Don't be evil. (Don't be brittle.)

When Demis Hassabis said he would join Google if they didn't work with the US military, I told BBC Newsnight that this was a red herring.  "Murder kills five times more people than war" was a short way to say there's a lot more to ethics than just avoiding the military, an obvious example being avoiding selling arms to paramilitaries (or school children.)  In fact, many military officers often really are major advocates for peace and stability, including policies like reducing developing-world diseases and poverty because they contribute to instability.

But by far the worst and most disturbing thing I heard in the many AI policy meetings I was invited to attend last year was in the only one in the US.  That was the Artificial Intelligence and Global Security Summit on Nov 1, 2017 in Washington, DC, hosted by the Center for a New American Security.  Note: the CNAS have videos and transcripts of all the talks and discussions linked on that page.

Despite it supposedly being a global security summit, no one communicated any awareness of the wider world of interacting nations that are very concerned with the many aspects of AI policy with implications for security. This was in marked contrast to the other meetings on AI policy I attended hosted by people like the OECD, Montreal, and UN, the Red Cross and Chatham House, even the commercial World Summit AI.  In the DC meeting the only other country really mentioned was China, and then not as a government or people or culture or set of needs and desires, but more as some kind of an abstract singularity vortex notion of a competitor who might develop some aspect of AI before the USA.

But even more disturbing – the most frightening thing I witnessed that year – was a small number of immensely powerful people saying that we need to replace people with AI.   The first person to say that was Eric Schmidt, who said we should replace the military's "valuable eyes" with an algorithm.  According to the transcript, I challenged that in the very first question in the Q&A:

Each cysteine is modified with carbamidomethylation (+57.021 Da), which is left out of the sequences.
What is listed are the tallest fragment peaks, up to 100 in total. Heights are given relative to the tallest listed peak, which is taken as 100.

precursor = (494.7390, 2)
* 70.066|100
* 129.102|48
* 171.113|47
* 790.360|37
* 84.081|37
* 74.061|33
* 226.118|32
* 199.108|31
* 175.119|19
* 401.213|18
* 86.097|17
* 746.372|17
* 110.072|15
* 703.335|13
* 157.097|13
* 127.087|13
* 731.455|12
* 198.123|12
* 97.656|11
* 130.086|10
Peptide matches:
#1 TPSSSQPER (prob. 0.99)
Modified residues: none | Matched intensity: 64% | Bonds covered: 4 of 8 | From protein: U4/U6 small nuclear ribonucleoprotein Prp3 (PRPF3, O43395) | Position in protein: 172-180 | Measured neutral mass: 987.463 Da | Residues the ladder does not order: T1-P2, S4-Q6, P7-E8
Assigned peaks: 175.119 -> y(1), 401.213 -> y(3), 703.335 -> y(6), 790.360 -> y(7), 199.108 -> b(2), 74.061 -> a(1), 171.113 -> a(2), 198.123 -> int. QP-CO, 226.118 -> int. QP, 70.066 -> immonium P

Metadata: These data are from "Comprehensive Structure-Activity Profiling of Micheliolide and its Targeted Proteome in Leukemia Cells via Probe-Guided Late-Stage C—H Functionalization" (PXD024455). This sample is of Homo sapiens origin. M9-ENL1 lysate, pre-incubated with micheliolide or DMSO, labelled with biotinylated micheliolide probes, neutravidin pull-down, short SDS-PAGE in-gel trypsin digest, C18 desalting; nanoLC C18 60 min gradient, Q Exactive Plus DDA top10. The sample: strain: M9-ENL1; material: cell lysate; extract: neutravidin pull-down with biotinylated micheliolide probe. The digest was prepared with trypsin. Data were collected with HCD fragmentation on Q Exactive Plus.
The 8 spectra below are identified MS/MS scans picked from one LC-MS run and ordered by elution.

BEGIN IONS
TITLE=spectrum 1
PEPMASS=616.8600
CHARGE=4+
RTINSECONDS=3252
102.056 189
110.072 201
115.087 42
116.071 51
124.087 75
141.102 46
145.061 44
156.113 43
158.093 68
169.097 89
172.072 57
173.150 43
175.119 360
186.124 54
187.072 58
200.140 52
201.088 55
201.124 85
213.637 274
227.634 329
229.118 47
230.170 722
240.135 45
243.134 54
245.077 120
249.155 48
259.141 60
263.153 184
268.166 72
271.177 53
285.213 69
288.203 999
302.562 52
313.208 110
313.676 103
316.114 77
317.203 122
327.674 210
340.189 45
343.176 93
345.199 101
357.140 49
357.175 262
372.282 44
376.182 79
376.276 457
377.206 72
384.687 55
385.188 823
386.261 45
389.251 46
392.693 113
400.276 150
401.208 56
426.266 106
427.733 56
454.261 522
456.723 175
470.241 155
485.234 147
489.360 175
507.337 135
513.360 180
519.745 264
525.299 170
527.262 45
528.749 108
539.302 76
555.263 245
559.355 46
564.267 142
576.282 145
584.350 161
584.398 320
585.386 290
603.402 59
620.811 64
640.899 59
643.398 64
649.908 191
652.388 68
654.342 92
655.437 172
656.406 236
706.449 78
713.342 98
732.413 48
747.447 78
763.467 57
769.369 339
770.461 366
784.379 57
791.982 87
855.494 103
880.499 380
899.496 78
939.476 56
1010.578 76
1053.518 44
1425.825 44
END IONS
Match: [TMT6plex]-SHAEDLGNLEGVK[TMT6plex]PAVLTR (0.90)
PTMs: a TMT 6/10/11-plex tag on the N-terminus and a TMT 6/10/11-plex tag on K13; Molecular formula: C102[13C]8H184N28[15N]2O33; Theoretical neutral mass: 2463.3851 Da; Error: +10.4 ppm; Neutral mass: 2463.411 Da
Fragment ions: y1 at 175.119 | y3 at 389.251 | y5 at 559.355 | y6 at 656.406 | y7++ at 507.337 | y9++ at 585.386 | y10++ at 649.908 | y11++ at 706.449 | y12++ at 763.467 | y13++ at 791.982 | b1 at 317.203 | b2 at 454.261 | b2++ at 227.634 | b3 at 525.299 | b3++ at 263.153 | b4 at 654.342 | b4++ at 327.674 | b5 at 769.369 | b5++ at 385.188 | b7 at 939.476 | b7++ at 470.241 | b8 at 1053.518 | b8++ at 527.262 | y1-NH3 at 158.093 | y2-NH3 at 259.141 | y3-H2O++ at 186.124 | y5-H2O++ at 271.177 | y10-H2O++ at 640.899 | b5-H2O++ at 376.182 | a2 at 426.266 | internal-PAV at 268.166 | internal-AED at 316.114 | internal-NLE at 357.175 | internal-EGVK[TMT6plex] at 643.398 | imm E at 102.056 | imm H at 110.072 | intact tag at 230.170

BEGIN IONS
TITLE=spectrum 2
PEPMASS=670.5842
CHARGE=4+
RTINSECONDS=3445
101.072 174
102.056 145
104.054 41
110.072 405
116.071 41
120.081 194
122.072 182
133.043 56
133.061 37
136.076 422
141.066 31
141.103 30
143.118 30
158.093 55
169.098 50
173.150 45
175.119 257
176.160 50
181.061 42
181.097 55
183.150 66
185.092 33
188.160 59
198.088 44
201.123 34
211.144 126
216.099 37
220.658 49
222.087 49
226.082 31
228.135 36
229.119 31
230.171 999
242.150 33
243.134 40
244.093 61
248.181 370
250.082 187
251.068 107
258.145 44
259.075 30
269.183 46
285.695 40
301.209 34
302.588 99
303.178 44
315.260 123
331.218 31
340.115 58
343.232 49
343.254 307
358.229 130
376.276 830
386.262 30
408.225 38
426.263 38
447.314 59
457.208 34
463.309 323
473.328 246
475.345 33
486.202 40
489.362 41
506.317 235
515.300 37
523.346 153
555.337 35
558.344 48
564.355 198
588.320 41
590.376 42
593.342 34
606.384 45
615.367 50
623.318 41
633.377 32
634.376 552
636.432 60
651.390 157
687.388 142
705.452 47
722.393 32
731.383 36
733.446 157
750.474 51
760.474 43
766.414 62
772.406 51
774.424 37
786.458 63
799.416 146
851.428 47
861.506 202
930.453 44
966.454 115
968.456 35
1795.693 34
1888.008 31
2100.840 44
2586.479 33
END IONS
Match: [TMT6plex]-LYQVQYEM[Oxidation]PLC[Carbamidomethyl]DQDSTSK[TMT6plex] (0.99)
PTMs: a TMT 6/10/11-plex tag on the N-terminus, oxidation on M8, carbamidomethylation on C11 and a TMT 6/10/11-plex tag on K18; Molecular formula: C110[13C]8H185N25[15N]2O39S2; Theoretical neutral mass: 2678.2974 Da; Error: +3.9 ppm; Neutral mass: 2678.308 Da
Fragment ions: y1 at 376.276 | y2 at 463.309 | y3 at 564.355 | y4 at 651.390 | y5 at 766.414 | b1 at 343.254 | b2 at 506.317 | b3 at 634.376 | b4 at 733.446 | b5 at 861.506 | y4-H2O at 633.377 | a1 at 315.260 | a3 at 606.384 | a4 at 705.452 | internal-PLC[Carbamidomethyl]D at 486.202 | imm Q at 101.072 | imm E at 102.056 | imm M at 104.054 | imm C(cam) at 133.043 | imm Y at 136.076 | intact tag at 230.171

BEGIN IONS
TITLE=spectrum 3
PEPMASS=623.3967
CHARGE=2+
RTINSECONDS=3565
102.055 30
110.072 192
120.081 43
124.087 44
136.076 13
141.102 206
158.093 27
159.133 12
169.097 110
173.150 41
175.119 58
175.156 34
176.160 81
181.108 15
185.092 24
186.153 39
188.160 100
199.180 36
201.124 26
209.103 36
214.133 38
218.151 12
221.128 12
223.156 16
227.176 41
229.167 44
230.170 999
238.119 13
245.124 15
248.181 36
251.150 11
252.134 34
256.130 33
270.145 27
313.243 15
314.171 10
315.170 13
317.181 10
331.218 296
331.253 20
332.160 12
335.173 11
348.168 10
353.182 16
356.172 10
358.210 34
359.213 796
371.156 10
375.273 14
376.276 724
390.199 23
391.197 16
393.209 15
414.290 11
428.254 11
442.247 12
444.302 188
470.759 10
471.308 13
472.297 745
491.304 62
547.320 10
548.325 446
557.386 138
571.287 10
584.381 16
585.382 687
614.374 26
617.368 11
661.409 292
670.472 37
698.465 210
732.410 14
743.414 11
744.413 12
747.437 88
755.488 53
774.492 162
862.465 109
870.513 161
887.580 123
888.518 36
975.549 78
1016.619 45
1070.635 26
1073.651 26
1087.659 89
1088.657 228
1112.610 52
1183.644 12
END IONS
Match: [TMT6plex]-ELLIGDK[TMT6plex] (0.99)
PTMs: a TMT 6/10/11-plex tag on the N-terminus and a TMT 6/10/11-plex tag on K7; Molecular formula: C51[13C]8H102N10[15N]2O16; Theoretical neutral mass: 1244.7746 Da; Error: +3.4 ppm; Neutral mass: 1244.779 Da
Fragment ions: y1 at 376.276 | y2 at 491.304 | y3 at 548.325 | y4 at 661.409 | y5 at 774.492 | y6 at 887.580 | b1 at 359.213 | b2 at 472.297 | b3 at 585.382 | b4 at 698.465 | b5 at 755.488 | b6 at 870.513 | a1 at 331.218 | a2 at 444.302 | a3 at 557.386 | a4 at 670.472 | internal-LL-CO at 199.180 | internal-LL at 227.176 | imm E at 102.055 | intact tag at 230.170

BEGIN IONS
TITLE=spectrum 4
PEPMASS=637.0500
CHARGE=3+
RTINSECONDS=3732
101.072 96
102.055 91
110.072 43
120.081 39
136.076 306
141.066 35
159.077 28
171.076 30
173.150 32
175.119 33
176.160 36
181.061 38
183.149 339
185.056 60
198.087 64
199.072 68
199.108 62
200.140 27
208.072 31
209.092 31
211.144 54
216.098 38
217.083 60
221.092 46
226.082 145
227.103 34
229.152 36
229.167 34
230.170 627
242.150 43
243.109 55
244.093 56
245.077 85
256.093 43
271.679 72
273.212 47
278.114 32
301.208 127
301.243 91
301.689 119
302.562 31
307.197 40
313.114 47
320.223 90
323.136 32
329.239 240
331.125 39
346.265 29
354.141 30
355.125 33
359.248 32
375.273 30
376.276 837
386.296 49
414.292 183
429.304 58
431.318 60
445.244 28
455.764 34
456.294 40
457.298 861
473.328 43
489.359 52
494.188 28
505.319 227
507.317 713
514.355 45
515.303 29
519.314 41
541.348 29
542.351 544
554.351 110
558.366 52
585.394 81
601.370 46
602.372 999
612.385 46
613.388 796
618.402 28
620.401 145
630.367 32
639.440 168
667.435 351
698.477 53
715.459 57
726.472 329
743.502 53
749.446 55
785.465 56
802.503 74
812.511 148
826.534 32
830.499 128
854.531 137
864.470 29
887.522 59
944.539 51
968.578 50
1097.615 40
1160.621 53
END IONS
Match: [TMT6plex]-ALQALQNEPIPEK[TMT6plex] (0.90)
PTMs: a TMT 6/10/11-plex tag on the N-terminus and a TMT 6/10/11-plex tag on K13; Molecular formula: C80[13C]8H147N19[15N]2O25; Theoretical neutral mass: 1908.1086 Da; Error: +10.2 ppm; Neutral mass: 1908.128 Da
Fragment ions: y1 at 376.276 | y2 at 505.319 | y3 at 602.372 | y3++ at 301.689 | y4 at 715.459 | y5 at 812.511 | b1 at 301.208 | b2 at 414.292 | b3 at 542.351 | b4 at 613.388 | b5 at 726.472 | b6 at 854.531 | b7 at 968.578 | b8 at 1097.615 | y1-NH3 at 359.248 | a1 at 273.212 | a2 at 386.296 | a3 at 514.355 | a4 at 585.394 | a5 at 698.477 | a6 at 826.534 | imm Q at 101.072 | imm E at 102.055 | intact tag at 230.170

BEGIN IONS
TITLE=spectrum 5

Audience Question: Hi, thank you. Thanks a lot for your talk. Joanna Bryson. I loved most of it, but of course I’m going to pick on the one piece that worried me. You were talking about replacing large numbers of military people with an AI vision system, could that be a single point of failure? Could that be something that could be hacked or manipulated? Whereas, you know, thousands of soldiers would presumably whistle blow if something weird was going on.
I remembered I'd challenged him, but I hadn't remembered I'd gotten that whole point out until researching this blogpost. I've been lying awake nights thinking I should find time to blog about this discussion every since the meeting. But Schmidt was not the only person saying this, nor the scariest. One of the several US generals in the room loudly and repeatedly said that we just can't trust people, they are erratic and unreliable, and we need fewer of them. This is a spectacularly dangerous thing to say.

I still don't really have time to blog, but there's four things I need to say today:
The fourth point I need to make is the most important – it's the brittleness point I made to Schmidt above.  If you replace a lot of people with one algorithm, it becomes a single point of failure. It can be deliberately altered by a corrupt organisation, it can be compromised by outside hackers, or it can just be worked around to generate fake news.  That's what happened when the Republicans convinced Facebook to replace their human editors with an algorithm for the Trump election. Note that I've deliberately chosen to link (from many available) a story two months after the change – which immediately brought fake news and stories about fake news – and a month before the election. Facebook should have known and could have fixed this; they are absolutely complicit in the election outcome.  And that election has lead to the US dismantling the infrastructure that defends the security of the US and of the rest of the world.  That link is the scariest thing I read rather than personally witnessed in 2017.

Facebook went back to lots of real human editors in December 2016. As I wrote over a month before I saw Schmidt, every organisation should have a core of diverse humans who talk directly to each other creating a chain from the general public to their chief executives.  Otherwise we are at risk.

To end on a positive, all the other policy events I attended in 2017 besides the DC event were great and showed significant improvement over 2016. One of the best things I saw in 2017 was the OECD's work on AI as part of their Going Digital project.  There are a lot of hype machines talking about AI that get picked up by the press (and tech billionaires) run by under-qualified people often unfortunately associated with leading universities. Don't get confused. The OECD and other organisations are actually giving governments good advice, and progress is getting made.


* James Vincent is awesome not only because of his writing on AI ethics, but because he also forced me to acknowledge Gizmodo for their story he anyway links to in his post. Again, it's easy to get down on journalists or government workers, but most of them are good people making the world work.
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